by Dr. Mary Ann LoFrumento
This was my seventh Global Health trip to Haiti, and I felt very confident leading this team of fourteen doctors, nurses and volunteers. We had been planning for months and preparing for weeks. The plan was to arrive in Cap Haitien and then head west to the remote fishing region of Bas Limbe to run pediatric outreach clinics in the local villages. We would end the week back in Cap Haitien seeing patients in our clinic in the Shada slums. Nurse Judy McAvoy and I were experienced leaders and everyone was excited to be taking part in this mission. We were ready, but nature had other plans for our team.
Our team arrived to a city saturated by days of rain. The forecast was unclear when we arrived, and the team piled into the waiting van for the two hour drive to the village of Bod me Limbe on the coast. Rain intensified along the way and travel became increasingly more difficult. The group of volunteers and Haitien translators arrived safely but soon realized that the plans for pediatric outreach were in doubt. Located right by the sea, waters had flooded the beach, the schoolyard, and was making travel by foot for the local families impossible. At the guest house at Haiti Village Halth, everyone dried off and enjoyed a dinner of steamed rice and chicken as Volunteer coordinator Thermitus Jean gave everyone lessons in Creole. The team then unpacked supplies and medications and prayed that the rain would stop.
I had stayed behind in Cap Haitien with nurse Judy McAvoy to pick up photographer Audrey DeWys who was arriving separately. Judy and I were joined by Hope Bechard, a nurse from Canada who was staying in Haiti for three months as an intern for Hands Up for Haiti working on several projects. But the weather was forcing cancellations of flights and suddenly we found ourselves huddled down with our partners at Haiti Hospital Appeal in their volunteer village and separated from the rest of the team for two anxious days. We made ourselves useful by seeing patients at the neonatal unit and the Maison de Benediction school for children with disabilities. But the rain continued day and night and we began to worry about reuniting with the rest of the team.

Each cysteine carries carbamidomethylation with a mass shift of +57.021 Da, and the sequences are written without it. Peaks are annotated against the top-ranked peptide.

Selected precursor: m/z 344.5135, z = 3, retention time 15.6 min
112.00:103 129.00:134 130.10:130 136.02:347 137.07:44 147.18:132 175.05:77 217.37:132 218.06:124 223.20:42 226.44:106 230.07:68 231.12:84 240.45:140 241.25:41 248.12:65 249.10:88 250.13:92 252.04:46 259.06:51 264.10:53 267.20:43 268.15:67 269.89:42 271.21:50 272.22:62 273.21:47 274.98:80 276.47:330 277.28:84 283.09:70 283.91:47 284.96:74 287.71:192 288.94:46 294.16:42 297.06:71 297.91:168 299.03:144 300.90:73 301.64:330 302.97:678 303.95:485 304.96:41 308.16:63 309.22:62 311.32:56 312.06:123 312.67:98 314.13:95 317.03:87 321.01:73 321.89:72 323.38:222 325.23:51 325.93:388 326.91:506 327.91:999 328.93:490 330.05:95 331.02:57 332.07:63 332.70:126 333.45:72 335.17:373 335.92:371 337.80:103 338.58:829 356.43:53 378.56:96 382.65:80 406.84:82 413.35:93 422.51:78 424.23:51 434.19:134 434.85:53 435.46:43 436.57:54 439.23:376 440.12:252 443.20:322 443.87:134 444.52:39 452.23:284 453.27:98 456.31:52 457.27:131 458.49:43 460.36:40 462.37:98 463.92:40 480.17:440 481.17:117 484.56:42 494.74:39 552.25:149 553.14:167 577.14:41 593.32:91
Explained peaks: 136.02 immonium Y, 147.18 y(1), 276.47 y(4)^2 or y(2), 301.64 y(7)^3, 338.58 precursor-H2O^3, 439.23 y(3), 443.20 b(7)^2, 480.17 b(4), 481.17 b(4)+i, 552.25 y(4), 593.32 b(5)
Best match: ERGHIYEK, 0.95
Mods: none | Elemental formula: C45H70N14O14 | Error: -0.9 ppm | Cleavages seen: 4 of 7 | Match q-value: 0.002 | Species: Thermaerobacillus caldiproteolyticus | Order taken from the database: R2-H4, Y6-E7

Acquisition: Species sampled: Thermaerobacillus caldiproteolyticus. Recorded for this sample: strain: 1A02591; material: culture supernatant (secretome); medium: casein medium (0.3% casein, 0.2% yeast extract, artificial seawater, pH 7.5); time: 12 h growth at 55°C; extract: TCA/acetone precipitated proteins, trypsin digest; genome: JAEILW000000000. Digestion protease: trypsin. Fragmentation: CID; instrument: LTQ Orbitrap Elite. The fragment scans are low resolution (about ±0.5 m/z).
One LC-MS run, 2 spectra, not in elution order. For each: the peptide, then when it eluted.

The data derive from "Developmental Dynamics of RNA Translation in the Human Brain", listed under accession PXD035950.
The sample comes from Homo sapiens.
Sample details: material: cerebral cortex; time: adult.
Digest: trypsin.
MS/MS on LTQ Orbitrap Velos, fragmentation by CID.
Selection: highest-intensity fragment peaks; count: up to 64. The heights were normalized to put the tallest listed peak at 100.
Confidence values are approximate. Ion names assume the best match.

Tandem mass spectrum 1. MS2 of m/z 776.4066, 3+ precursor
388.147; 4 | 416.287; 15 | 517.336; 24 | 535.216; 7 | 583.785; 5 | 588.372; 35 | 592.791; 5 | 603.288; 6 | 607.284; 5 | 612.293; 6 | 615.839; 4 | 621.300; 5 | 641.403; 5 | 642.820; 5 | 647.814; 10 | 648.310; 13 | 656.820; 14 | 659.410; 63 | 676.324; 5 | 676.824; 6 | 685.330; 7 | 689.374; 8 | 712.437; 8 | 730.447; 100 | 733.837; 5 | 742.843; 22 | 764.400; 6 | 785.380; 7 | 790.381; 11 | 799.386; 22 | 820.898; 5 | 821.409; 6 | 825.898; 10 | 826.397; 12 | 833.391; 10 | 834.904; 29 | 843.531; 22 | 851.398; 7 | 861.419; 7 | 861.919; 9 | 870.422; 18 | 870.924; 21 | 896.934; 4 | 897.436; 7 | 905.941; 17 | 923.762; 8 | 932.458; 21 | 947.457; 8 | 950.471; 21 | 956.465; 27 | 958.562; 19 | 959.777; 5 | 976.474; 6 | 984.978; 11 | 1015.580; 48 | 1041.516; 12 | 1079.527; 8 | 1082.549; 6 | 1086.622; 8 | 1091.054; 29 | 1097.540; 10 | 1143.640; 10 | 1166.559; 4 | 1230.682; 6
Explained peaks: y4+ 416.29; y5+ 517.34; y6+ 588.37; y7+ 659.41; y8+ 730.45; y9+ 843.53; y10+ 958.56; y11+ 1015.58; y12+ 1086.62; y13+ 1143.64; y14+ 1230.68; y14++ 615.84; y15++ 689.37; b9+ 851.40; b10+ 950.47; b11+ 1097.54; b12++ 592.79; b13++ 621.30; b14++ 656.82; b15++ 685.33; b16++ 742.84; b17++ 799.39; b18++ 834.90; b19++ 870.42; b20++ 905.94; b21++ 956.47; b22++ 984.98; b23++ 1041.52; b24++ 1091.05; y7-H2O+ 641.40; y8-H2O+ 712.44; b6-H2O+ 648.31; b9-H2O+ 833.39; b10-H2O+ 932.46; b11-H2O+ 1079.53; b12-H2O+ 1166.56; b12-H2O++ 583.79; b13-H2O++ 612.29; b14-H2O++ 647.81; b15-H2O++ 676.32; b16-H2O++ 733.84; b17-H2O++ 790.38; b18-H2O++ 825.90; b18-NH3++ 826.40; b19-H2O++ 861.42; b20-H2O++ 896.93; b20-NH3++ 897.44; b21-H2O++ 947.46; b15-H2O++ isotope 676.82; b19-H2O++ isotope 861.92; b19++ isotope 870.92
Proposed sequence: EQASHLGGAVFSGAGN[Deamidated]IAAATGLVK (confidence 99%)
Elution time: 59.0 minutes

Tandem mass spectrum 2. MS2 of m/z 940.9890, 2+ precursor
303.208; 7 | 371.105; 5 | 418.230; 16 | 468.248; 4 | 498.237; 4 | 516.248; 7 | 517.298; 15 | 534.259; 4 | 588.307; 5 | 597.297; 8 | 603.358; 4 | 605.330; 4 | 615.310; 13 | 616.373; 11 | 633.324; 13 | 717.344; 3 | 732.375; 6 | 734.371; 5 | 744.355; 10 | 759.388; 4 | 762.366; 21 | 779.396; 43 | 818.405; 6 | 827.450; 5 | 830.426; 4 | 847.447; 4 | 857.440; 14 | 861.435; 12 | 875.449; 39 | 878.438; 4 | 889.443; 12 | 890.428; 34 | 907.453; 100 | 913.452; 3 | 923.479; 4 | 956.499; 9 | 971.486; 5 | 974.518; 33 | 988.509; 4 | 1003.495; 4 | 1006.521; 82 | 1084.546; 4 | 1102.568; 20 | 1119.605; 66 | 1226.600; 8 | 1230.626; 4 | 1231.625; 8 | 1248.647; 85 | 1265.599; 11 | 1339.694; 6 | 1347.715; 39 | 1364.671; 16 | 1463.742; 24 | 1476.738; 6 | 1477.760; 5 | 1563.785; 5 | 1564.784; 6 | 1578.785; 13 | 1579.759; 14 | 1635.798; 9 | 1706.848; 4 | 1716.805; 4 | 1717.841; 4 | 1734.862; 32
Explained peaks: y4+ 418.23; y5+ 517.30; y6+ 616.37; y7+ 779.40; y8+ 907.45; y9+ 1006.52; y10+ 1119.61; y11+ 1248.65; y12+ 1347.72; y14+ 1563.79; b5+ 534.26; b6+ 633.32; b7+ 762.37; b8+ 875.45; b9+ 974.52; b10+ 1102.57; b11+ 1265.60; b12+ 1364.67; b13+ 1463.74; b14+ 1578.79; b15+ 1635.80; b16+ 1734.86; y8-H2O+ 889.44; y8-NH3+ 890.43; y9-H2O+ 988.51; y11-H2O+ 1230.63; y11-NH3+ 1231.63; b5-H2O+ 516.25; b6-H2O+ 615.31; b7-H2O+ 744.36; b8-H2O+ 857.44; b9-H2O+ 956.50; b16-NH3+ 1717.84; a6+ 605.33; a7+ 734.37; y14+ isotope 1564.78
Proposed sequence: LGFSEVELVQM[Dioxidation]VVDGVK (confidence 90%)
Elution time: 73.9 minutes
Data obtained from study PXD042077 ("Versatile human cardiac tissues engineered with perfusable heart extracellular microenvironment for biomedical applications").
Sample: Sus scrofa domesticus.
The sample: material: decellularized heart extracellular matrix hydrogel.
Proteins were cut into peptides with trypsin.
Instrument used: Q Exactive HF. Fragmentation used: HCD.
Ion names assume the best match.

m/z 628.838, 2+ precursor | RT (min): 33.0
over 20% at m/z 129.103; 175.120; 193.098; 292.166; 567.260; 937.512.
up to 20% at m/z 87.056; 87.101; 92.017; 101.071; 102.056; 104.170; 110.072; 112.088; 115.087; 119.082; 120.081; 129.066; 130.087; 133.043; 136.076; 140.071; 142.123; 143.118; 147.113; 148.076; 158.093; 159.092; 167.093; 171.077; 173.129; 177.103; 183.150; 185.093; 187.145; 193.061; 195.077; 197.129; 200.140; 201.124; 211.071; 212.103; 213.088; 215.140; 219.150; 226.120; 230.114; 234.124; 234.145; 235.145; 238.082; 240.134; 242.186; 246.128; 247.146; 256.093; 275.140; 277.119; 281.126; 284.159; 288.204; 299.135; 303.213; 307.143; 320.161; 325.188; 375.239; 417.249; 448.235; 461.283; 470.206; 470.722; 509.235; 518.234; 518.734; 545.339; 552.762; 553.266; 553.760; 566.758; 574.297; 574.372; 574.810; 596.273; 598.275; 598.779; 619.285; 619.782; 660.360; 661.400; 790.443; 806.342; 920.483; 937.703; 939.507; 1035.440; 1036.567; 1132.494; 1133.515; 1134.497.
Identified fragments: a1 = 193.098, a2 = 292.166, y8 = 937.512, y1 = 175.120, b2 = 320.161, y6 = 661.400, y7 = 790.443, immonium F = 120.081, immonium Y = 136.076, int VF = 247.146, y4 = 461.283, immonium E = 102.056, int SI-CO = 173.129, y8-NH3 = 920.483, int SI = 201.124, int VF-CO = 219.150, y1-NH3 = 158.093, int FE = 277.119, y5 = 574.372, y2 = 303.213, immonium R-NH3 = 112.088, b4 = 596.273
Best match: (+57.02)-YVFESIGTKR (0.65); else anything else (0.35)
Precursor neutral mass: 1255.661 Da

Thanks to the leadership of experienced pediatricians, Drs Hemant Kairam and Ann Engelland, the team was in good hands as new volunteers, both pediatric residents and nurses dealt with the disappointment of not being able to carry out their mission in the flooded area. By Tuesday the rains had lightened enough that they were able to put together an outreach in the Haiti Village Health clinic on the property. They saw as many children as possible and then packed up what they could and boarded a van to return to Cap Haitien.
I had made the difficult decision to evacuate the team before roads became impassable. I knew this meant we would not be able to hold pediatric clinics in the villages that were expecting us. Conditions had worsened, however, and the safety of the team was the priority. Taking advantage of low tide, the team traveled back in the rain and took up shelter at the Volunteer Village. The Haiti Hospital Appeal staff went out of their way to make us feel comfortable. Never had a meal of grilled cheese and soup tasted so good.
Clothes and spirits were dampened, but by Wednesday morning, prayers were answered and the skies appeared to clear. It looked like the rains were finally ending. Photographer Audrey captured our smiles as we took the team photo.
But what to do with the team? We had fourteen people ready to work and we needed clinics in new locations. We conferred with our partners in Cap Haitien. First stop, an orphanage about a half hour away called Helping Haitian Angels. They also served the community surrounding the orphanage and school which had no access to medical care. Community leaders went into the village and announced that our team was coming. Before we knew it a crowd had formed with mothers, fathers and many babies and children.
We knew what to do, and the team sprang into action setting up six stations, each with a doctor, nurse, and translator. Triage was run by volunteer, Julianna Picciarelli who is studying to be a medical assistant and nurse Amanda Slanina from Canada. Children were weighed, measured, temperatures were taken and the sickest children were put at the front of the line.
Finally, the team was doing what they came here to do. Our biggest challenge that day was what to do for a family with a severely malnourished child who was known to have untreated tuberculosis. All the children were at risk as well as the parents. We would need to access some help from the Cap Haitien Network and the Ministry of Health to get them the needed medications and treatment supervision. Without this, the entire family, as well as other villagers could become exposed to TB, a true public health emergency. Our in country team helped to coordinate the plan. At the end of the day, the team may have been tired, but they were all smiles as we finally got to work. Now what to do next?